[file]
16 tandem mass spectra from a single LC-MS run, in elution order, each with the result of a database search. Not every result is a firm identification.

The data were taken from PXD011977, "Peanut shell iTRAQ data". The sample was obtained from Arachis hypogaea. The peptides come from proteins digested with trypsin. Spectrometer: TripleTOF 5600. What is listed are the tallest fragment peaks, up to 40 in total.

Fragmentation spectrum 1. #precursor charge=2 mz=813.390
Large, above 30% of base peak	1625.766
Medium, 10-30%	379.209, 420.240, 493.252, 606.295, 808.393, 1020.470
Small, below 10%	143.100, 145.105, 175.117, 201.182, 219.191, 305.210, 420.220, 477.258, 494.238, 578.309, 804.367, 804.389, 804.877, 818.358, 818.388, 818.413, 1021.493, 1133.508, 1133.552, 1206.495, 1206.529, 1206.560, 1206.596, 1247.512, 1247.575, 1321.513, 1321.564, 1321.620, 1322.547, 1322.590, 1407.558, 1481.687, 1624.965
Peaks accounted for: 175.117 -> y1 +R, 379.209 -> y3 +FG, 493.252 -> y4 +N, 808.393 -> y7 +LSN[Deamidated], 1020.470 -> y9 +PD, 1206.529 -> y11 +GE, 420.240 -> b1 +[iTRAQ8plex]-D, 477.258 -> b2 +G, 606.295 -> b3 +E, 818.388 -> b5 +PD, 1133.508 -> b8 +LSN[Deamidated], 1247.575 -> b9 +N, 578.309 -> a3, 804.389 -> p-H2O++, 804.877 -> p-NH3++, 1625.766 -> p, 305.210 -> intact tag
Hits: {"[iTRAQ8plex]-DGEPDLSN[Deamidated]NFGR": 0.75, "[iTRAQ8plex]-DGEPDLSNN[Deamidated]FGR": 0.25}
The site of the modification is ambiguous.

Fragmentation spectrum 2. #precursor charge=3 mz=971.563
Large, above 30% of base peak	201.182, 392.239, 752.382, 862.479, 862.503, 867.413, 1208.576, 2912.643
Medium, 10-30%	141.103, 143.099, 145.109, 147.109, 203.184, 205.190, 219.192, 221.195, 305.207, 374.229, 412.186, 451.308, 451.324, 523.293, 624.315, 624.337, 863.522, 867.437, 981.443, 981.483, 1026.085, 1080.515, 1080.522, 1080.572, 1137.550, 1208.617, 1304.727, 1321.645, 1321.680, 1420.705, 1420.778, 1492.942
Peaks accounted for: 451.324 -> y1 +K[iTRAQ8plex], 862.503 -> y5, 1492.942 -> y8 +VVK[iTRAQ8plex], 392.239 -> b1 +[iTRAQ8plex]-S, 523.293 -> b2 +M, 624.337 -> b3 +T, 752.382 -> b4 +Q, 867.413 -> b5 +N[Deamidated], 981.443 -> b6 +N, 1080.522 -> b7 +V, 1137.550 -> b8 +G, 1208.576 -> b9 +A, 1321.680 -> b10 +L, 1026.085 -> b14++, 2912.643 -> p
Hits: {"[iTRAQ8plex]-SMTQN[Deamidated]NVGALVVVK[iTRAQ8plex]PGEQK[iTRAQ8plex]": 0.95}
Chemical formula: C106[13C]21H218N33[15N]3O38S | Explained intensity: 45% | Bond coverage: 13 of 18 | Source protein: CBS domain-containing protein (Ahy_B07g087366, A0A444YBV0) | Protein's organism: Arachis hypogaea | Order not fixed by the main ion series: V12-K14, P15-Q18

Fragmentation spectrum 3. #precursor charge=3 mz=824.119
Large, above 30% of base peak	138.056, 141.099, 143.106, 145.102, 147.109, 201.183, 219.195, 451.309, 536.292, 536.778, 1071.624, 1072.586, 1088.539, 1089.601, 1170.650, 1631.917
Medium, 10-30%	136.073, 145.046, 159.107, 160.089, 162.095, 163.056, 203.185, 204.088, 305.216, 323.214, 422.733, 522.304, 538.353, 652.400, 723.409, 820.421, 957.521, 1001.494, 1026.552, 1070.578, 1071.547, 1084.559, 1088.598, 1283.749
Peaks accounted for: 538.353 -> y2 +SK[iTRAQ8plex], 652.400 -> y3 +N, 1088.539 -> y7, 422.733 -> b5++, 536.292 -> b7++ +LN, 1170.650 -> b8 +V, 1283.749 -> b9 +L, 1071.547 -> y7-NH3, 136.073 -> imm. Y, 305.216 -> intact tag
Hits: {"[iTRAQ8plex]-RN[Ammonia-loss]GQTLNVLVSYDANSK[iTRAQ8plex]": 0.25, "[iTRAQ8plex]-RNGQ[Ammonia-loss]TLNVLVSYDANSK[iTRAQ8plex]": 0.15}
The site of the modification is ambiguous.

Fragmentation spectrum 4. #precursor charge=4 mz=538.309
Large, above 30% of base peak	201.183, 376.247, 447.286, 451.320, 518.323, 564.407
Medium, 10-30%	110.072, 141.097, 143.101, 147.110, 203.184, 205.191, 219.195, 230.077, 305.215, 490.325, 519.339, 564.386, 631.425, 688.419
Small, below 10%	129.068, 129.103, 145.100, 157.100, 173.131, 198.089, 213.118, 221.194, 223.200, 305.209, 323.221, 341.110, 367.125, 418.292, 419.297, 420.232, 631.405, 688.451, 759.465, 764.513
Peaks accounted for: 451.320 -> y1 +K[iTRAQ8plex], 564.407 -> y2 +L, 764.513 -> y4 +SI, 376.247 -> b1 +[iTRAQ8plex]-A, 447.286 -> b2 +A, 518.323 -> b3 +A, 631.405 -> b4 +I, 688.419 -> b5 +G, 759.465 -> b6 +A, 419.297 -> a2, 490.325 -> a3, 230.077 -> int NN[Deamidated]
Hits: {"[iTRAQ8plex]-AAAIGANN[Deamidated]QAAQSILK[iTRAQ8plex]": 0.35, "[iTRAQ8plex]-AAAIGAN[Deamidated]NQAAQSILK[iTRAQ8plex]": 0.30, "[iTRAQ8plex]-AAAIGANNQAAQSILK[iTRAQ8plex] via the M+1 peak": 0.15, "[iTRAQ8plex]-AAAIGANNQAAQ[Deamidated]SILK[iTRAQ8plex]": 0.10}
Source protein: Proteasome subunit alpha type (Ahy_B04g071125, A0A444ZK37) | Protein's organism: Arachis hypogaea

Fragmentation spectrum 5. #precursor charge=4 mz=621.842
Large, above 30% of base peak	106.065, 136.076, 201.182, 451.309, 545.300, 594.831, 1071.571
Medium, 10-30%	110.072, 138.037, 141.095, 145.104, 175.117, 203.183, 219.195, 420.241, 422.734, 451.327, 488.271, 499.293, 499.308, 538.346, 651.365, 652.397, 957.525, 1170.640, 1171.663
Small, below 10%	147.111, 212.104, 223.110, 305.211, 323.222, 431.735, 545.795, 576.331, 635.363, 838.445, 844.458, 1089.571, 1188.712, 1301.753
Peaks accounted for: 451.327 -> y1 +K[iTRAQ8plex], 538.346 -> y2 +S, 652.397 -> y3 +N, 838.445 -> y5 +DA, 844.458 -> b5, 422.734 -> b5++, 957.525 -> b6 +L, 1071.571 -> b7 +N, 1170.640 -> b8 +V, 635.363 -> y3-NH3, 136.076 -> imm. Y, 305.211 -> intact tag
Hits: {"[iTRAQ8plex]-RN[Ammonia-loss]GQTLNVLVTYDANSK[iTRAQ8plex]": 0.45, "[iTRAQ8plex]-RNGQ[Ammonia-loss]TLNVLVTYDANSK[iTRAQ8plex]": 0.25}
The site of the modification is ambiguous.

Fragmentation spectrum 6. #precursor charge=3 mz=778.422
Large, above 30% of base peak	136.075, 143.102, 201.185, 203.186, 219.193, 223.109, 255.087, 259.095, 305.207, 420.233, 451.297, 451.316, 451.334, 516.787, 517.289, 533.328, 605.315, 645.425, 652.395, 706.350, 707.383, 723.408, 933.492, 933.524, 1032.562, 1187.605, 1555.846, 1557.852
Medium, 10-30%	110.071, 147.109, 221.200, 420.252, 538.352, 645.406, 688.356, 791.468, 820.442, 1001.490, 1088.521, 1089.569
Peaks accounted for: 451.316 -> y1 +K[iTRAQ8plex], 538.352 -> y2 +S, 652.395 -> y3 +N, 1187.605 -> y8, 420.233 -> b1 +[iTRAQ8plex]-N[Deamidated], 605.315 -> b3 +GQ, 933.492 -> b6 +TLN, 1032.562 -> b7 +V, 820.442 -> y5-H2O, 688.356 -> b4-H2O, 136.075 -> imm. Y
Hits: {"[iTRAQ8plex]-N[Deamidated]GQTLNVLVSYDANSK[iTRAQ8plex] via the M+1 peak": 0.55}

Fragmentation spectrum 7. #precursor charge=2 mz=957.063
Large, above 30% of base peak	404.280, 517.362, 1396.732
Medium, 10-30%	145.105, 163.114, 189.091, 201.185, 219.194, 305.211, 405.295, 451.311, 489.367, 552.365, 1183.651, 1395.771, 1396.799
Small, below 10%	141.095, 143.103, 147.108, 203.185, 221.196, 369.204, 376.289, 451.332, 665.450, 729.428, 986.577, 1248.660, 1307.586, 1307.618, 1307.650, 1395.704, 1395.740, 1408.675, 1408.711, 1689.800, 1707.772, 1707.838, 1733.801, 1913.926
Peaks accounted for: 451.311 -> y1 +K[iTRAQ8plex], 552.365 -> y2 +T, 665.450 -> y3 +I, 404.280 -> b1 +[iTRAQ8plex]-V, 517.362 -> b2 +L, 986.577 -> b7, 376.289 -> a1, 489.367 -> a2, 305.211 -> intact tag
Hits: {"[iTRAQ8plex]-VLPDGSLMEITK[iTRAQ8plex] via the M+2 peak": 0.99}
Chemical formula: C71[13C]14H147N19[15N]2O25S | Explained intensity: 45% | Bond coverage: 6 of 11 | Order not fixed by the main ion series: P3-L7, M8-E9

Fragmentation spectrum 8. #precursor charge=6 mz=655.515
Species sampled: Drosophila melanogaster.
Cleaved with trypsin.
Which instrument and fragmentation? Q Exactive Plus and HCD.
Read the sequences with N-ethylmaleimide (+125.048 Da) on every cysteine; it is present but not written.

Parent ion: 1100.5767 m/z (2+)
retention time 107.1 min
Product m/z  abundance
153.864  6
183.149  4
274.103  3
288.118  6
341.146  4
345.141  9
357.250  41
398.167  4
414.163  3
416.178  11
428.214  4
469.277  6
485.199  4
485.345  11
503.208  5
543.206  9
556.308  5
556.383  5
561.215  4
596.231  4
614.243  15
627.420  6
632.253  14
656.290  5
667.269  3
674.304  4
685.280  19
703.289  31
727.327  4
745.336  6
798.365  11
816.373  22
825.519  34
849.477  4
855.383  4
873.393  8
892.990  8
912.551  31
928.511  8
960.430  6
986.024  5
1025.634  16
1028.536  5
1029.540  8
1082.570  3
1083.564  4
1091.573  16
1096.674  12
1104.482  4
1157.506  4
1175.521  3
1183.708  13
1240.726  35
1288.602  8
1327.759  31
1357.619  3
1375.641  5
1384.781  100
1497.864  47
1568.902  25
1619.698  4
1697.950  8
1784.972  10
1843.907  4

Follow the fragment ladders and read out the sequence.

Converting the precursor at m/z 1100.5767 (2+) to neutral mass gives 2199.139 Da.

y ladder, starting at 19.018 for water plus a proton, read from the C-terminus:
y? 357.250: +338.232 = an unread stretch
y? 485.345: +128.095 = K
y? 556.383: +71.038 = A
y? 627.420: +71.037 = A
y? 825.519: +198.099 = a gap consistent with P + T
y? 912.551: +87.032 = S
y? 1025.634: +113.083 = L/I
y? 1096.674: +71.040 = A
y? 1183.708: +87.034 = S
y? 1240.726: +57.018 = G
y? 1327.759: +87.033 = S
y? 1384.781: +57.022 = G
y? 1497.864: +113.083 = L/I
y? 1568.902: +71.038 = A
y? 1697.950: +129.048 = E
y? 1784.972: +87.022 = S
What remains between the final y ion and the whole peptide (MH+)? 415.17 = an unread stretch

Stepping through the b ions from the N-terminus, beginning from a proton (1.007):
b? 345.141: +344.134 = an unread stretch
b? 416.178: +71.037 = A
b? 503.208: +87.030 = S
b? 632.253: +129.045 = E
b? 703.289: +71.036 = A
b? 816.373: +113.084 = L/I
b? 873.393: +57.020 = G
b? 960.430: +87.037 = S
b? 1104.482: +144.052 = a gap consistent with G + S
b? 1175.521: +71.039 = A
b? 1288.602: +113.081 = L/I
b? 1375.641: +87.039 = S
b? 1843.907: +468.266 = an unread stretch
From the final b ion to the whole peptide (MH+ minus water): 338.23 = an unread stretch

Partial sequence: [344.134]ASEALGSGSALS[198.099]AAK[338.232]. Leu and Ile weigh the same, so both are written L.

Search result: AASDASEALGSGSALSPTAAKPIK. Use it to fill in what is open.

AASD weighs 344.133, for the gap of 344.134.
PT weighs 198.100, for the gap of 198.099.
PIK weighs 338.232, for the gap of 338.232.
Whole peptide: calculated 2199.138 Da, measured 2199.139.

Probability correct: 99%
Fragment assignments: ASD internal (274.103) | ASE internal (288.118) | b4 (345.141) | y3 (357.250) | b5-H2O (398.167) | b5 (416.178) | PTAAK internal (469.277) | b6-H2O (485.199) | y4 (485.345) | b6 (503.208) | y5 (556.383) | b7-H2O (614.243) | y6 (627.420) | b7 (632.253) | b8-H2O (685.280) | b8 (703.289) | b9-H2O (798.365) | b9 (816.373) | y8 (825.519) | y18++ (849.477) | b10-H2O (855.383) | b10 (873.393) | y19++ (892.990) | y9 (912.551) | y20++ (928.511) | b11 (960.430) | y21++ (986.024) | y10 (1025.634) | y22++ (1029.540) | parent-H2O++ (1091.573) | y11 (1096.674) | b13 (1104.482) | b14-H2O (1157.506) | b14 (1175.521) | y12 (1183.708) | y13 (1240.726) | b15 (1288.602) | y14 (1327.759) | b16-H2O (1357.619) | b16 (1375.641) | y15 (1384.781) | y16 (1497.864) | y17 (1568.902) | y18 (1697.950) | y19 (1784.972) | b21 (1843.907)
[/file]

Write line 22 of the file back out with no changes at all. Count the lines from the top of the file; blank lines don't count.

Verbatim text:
Fragmentation spectrum 4. #precursor charge=4 mz=538.309